A publication of the Archaeological Institute of America
Geophysical imaging maps subterranean settlements in the hard hillsides of Israel's Negev Desert.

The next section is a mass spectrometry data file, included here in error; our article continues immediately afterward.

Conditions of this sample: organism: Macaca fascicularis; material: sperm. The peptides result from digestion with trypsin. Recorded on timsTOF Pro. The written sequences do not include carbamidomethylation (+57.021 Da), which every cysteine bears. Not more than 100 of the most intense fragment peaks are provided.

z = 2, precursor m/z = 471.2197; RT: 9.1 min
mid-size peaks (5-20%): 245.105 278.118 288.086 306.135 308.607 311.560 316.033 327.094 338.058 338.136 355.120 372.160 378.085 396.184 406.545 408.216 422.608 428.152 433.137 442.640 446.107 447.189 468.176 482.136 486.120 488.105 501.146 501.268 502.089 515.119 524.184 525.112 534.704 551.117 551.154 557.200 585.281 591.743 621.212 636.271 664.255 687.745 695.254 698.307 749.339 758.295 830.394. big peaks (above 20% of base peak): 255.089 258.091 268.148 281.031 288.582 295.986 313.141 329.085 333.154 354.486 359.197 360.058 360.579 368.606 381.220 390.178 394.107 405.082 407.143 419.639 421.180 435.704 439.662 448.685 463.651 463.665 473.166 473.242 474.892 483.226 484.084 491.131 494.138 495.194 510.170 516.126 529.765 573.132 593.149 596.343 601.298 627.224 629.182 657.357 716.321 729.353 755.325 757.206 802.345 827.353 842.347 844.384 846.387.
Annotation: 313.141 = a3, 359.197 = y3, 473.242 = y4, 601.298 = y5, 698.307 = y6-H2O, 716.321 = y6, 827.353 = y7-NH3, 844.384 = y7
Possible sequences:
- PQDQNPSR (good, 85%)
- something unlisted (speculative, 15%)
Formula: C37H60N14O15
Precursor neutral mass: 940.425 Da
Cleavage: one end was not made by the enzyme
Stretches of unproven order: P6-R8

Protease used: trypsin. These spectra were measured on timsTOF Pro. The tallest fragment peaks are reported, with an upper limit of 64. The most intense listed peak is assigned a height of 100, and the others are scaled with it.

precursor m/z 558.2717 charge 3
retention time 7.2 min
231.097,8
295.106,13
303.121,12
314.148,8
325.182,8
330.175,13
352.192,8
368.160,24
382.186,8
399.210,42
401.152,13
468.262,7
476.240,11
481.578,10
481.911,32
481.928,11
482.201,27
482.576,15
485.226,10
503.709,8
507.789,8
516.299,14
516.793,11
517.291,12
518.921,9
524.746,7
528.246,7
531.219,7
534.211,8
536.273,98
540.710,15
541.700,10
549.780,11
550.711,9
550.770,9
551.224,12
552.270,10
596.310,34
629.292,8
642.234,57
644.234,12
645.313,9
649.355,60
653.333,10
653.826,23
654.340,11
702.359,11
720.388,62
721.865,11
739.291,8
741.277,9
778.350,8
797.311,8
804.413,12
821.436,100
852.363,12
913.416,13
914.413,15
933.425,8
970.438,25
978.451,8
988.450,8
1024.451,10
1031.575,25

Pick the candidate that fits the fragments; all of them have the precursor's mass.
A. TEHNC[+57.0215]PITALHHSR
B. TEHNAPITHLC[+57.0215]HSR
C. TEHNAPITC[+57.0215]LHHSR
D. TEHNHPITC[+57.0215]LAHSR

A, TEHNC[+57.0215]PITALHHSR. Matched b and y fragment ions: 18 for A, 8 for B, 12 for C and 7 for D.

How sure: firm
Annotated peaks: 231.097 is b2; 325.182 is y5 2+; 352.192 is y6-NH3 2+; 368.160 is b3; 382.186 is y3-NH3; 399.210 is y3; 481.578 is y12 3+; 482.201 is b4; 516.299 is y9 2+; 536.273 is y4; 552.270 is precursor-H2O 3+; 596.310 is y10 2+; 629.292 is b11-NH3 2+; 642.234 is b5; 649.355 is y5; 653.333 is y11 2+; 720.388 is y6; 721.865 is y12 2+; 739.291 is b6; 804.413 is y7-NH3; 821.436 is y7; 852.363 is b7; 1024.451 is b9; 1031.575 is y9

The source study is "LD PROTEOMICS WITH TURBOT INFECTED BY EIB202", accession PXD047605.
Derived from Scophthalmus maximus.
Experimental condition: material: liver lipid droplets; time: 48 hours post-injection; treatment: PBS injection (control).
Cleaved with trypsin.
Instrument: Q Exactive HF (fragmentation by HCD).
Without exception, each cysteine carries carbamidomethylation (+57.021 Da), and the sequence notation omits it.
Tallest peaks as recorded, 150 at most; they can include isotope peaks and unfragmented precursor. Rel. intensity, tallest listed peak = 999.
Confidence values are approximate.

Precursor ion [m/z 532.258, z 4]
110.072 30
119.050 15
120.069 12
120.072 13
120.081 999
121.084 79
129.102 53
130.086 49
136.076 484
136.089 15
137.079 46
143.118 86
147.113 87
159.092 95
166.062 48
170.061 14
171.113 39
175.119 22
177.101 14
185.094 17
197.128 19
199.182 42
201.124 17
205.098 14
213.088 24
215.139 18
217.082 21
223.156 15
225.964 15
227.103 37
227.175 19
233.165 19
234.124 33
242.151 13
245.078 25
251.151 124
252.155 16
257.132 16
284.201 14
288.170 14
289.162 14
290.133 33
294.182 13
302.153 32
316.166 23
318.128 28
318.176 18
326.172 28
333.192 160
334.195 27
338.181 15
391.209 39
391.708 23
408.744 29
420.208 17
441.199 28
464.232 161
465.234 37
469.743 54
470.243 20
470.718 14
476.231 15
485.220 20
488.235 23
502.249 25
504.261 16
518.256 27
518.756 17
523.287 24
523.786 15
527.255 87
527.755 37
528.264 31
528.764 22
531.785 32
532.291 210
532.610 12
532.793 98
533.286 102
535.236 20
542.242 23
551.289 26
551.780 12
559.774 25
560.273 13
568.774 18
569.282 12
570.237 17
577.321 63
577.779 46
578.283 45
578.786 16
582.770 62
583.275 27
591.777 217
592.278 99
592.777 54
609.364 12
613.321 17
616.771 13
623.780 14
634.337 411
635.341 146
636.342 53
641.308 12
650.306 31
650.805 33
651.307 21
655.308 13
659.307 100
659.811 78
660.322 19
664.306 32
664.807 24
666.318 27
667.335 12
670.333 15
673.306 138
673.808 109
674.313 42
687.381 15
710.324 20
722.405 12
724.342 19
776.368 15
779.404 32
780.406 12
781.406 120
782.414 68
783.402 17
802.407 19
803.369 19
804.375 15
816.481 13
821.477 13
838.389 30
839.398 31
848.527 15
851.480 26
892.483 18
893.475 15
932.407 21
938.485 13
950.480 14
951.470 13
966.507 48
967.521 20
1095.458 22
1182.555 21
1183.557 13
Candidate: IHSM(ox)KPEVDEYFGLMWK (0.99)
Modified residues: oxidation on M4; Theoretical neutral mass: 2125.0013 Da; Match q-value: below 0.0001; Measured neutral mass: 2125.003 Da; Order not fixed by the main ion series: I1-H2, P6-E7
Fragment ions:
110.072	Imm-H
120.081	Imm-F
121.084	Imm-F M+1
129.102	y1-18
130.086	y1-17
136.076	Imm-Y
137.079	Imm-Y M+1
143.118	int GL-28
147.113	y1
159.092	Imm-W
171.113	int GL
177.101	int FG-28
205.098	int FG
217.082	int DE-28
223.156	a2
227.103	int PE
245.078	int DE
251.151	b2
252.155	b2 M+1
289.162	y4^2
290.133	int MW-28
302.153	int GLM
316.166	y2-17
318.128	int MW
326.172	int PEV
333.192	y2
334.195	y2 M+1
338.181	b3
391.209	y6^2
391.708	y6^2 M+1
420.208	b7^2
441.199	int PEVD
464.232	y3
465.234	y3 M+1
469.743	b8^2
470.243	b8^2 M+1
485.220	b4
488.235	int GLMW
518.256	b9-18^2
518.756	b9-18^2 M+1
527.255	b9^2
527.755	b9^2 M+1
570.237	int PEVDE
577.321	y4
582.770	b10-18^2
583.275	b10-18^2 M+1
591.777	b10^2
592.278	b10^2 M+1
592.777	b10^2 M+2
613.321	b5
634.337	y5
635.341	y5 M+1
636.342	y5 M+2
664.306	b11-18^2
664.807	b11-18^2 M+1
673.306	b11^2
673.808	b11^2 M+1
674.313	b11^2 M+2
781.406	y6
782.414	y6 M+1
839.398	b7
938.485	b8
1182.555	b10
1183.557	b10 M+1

Some 6,500 years ago the early settlers of Israel's Negev Desert chose to live underground, digging vast complexes of chambers and connecting tunnels into the hillsides bordering the streams. Since 1977 we have been investigating the subterranean settlement at Shiqmim. During the past three years we have supplemented traditional excavation with a new mapping technique known as Geophysical Diffraction Tomography, which allows us to map underground features such as tunnels and chambers by generating sound waves that help produce digital pictures of underground anomalies. Developed between 1984 and 1987 (by coauthor Alan J. Witten) at the Oak Ridge National Laboratory in Tennessee, GDT has also been used to image the skeleton of seismosaurus, the largest known dinosaur, in the New Mexico desert; to detect tunnels beneath the demilitarized zone separating North and South Korea; and to find buried drums of toxic waste in the clean-up of two dump sites in Michigan and Minnesota.